Working as a consultant on Public Relations and Fundraising to CUSO-VSO, (then known only as CUSO or the Canadian University Services Overseas Organization) Iona Campagnolo undertook a large number of speaking engagements particularly in support of refugee re-development, with emphasis on Thai-Kampuchean Border refugees. After spearheading the raising of more than half a million dollars in 1980 towards this particular campaign, she continued to work on various other campaigns on behalf of CUSO. Iona Campagnolo was also a Special Projects Consultant to the Canadian International Development Agency (CIDA).
Iona Campagnolo also devoted much time to feminist initiatives, becoming involved in the Jerusalem Women’s Seminar and Intercultural Dialogue and assisting in the organization and emergence of women’s networks in several Canadian urban centers such as Edmonton and Vancouver.
Also from 1979-1981 Ms. Campagnolo acted as Special Consultant in several different capacities to Simon Fraser University (SFU). In January of 1981, Ms. Campagnolo was guest lecturer to senior-level students in the Sport Administration Degree program at Laurentian University in Sudbury, Ont. where she spoke on the involvement of various levels of government in sport development.
During this inter-political period, Ms. Campagnolo was also a consultant to the Calgary Olympic Development Association, assisting them with their bid for the 1988 Winter Olympics, through personal contact with members of the international sport community, including presenting Calgary’s bid to IOC (International Olympic Committee) members in Africa and Europe.
In 1982 Iona Campagnolo once again heard the call from the political realm and stood for election this time for the position of President of the Liberal Party of Canada. She was elected to this position by a Party Convention on November 7, 1982 as the first woman President of the Liberal Party of Canada, after 50 years of male predecessors. In the September 1984 federal election Iona Campagnolo made one last run at federal politics when she ran in the North Vancouver-Burnaby riding. She was, however, defeated in the Mulroney landslide victory that reduced John Turner’s Liberals down to 40 seats. Also in 1984, she served as National Co-Chair of the Liberal Leadership Convention, and was re-elected to the office of President by acclamation at this June 1984 Convention. Ms. Campagnolo served in this capacity until November 27, 1986.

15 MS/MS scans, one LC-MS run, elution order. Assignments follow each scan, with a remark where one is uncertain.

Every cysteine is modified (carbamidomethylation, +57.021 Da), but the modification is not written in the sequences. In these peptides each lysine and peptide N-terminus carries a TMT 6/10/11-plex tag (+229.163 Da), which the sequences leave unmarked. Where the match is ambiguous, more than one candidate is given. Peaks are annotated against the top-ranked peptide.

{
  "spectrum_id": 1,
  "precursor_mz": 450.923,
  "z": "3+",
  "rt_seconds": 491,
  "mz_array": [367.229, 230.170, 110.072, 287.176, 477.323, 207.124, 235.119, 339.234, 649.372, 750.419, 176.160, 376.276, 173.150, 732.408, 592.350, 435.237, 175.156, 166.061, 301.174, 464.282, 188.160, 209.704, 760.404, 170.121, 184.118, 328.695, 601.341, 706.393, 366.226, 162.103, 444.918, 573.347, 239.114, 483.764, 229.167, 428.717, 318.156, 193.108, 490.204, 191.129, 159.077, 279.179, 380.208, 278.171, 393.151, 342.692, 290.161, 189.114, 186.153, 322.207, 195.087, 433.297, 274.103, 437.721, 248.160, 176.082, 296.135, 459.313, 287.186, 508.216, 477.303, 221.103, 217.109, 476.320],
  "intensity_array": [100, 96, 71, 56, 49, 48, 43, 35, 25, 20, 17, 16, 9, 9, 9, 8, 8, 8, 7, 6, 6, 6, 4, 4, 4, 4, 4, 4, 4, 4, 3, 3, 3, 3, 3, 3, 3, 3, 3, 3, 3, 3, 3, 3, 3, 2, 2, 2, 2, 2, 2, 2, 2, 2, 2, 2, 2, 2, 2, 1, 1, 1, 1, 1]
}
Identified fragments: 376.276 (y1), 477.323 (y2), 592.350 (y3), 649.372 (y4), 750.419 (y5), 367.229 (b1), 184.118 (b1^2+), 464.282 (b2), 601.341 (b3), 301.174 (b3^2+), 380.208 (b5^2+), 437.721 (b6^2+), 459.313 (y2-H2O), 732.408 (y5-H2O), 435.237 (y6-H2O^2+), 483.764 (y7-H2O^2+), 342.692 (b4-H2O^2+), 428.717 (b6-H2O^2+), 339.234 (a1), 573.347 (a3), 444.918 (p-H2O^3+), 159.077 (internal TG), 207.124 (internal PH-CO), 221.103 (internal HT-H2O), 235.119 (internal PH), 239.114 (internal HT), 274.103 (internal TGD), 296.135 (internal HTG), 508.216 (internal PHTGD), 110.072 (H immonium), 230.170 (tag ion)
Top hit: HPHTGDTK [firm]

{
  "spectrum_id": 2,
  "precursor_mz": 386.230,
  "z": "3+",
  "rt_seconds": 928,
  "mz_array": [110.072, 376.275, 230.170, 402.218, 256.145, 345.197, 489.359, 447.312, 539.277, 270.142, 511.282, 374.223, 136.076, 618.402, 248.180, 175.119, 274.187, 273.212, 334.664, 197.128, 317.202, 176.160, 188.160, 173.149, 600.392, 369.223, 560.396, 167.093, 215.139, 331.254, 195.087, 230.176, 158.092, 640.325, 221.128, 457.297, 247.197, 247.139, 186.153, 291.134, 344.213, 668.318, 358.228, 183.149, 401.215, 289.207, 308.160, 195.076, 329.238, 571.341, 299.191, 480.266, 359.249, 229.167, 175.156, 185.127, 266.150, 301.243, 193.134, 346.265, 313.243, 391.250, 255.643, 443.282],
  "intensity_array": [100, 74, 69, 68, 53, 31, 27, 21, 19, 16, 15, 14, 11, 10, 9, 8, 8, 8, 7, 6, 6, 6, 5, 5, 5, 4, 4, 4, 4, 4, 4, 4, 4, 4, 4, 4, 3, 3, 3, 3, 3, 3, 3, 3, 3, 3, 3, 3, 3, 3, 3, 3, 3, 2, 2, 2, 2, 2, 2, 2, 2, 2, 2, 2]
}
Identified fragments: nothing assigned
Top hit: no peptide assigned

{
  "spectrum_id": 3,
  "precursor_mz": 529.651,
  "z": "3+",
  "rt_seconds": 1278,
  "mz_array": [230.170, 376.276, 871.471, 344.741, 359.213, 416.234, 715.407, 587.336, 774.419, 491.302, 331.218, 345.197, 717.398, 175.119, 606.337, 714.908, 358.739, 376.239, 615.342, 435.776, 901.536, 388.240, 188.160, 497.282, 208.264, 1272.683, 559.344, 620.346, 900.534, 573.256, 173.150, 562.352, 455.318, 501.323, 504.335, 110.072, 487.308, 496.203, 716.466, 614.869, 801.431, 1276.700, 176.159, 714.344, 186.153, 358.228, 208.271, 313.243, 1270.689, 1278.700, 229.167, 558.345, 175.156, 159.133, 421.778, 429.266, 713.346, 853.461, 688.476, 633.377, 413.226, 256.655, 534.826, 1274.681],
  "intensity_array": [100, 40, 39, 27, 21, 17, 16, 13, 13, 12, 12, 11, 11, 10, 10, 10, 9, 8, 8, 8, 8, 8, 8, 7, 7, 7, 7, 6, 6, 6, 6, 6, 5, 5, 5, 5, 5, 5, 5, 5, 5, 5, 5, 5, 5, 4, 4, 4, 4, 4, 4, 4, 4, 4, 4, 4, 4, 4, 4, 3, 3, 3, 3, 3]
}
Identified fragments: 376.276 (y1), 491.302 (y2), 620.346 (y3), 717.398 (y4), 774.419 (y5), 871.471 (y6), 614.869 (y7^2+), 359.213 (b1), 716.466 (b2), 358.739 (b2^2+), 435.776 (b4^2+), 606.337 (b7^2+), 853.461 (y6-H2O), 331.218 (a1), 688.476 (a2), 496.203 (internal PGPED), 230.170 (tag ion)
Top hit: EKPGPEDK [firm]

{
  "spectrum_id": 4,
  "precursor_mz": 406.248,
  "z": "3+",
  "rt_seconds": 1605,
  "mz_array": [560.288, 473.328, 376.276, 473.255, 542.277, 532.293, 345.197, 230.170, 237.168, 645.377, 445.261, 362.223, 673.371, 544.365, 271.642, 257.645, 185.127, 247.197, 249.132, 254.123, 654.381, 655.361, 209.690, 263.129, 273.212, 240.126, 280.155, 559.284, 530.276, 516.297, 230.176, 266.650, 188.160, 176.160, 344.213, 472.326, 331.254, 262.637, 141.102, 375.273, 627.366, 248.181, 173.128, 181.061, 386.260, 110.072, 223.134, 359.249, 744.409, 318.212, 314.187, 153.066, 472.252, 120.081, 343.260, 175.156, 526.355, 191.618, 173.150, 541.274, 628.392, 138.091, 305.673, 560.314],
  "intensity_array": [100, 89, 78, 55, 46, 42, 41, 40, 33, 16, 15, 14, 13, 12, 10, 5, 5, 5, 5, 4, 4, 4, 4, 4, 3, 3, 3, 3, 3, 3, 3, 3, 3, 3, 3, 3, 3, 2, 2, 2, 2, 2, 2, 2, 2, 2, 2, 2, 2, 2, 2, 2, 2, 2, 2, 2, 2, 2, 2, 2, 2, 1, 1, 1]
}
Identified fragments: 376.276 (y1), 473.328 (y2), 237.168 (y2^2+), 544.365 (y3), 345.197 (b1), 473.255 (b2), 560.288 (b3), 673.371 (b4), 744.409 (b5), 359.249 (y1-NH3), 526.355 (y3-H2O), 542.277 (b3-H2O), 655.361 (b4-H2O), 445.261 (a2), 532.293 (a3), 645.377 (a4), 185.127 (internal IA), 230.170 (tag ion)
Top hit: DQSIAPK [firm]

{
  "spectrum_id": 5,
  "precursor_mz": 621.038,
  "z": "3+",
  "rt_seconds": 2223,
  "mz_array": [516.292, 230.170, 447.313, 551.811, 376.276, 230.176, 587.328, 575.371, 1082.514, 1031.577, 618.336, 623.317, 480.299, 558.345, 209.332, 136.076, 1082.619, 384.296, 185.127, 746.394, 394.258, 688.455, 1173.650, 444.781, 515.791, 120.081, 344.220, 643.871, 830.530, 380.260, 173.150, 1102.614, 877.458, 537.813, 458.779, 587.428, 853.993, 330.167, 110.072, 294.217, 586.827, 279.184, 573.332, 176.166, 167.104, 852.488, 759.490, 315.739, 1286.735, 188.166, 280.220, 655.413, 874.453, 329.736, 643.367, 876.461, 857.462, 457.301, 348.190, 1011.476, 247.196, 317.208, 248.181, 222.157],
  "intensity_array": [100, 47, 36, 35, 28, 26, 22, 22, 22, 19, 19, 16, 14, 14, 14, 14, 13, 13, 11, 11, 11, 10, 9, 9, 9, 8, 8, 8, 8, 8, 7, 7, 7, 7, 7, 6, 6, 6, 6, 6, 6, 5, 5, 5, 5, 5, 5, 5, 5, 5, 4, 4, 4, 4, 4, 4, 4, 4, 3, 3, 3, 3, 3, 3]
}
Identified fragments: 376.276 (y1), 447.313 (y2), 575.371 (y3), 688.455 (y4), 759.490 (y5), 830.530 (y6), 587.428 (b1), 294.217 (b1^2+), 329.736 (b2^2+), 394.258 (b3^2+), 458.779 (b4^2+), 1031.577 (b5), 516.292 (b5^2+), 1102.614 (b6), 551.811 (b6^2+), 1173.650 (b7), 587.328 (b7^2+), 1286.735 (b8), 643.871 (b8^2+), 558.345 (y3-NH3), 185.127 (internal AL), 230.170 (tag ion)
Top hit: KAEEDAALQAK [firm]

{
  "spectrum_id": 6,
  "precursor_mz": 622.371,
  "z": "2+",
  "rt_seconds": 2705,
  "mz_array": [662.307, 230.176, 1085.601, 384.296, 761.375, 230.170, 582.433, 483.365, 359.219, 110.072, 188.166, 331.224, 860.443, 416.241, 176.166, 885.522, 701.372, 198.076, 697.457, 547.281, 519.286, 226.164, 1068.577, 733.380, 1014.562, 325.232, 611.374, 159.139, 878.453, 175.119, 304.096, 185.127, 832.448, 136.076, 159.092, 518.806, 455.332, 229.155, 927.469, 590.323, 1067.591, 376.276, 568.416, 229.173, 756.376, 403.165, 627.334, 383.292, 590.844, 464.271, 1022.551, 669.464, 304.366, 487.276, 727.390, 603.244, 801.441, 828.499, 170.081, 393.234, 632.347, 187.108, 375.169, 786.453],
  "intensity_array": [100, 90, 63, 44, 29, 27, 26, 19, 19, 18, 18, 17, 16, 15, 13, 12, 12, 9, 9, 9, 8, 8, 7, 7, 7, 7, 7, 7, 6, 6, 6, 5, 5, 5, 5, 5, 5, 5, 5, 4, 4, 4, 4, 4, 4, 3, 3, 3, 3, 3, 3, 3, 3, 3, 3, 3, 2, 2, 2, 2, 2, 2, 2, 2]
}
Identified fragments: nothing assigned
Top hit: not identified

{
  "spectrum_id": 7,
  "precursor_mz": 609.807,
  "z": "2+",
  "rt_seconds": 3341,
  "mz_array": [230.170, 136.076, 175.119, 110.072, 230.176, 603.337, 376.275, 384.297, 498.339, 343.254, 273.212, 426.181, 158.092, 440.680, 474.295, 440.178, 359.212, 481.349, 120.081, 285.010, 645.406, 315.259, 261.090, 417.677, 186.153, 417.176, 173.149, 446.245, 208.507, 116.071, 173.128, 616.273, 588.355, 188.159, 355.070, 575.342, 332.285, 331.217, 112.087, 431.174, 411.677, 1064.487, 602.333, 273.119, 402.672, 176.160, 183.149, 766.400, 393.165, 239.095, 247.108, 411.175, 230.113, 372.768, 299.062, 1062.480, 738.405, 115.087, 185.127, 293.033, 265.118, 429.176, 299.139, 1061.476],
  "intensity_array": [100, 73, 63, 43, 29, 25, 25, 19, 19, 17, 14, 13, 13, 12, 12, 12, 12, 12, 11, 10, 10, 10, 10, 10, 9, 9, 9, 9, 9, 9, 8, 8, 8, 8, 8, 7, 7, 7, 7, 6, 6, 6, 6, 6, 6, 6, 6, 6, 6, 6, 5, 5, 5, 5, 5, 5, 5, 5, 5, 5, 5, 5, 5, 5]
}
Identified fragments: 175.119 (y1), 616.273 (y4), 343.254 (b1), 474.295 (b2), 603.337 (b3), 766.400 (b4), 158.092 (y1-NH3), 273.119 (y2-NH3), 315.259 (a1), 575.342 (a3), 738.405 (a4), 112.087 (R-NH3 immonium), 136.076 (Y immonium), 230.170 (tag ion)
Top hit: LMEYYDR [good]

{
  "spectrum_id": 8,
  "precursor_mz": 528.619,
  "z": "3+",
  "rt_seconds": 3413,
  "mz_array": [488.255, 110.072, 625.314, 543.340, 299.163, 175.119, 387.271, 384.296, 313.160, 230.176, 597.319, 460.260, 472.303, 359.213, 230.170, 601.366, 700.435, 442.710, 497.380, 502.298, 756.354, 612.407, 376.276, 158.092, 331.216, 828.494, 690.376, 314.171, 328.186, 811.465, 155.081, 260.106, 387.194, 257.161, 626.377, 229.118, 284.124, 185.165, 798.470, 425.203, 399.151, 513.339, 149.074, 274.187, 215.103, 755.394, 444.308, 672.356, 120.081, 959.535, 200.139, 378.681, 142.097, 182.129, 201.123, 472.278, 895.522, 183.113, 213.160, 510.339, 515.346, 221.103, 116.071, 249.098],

From 1986 - 1996 Iona Campagnolo worked on contract with Contemporary Communications for the National Speakers Bureau. Writing and delivering speeches across the country to a myriad of organizations. From 1987-1990 Iona Campagnolo, as Associate Director, worked towards the establishment and development of the McMaster University Centre for International Health.
In 1992, Iona Campagnolo became actively involved with the establishment and development of a new university in northern British Columbia – the University of Northern British Columbia (UNBC) in Prince George. On May 23, 1992 she was appointed the founding Chancellor of the University.
In 1995 Iona Campagnolo became a Director (1995-1996) and then Chair (1996-1997) of the Fraser Basin Management Program (FBMP) which worked towards bringing together all four orders of Canadian government (federal, provincial, municipal and First Nations) to address some of the key river management issues identified by Fraser River Action Plan - a part of Canada’s Green Plan.
On September 21, 2001, Iona Campagnolo was appointed by Governor General Adrienne Clarkson in the name of Her Majesty Queen Elizabeth, on the advice of Prime Minister Jean Chrétien, as British Columbia’s first female Lieutenant Governor; a position in which she served until September 30, 2007.
Since 2007, the Honourable Iona Campagnolo has remained actively involved with two key issues: reconciling Aboriginal Rights and Title with Crown Title, and salmon sustainability in collaboration with the faculty of Continuing Studies in Science at Simon Fraser University. She currently makes her home on Vancouver Island.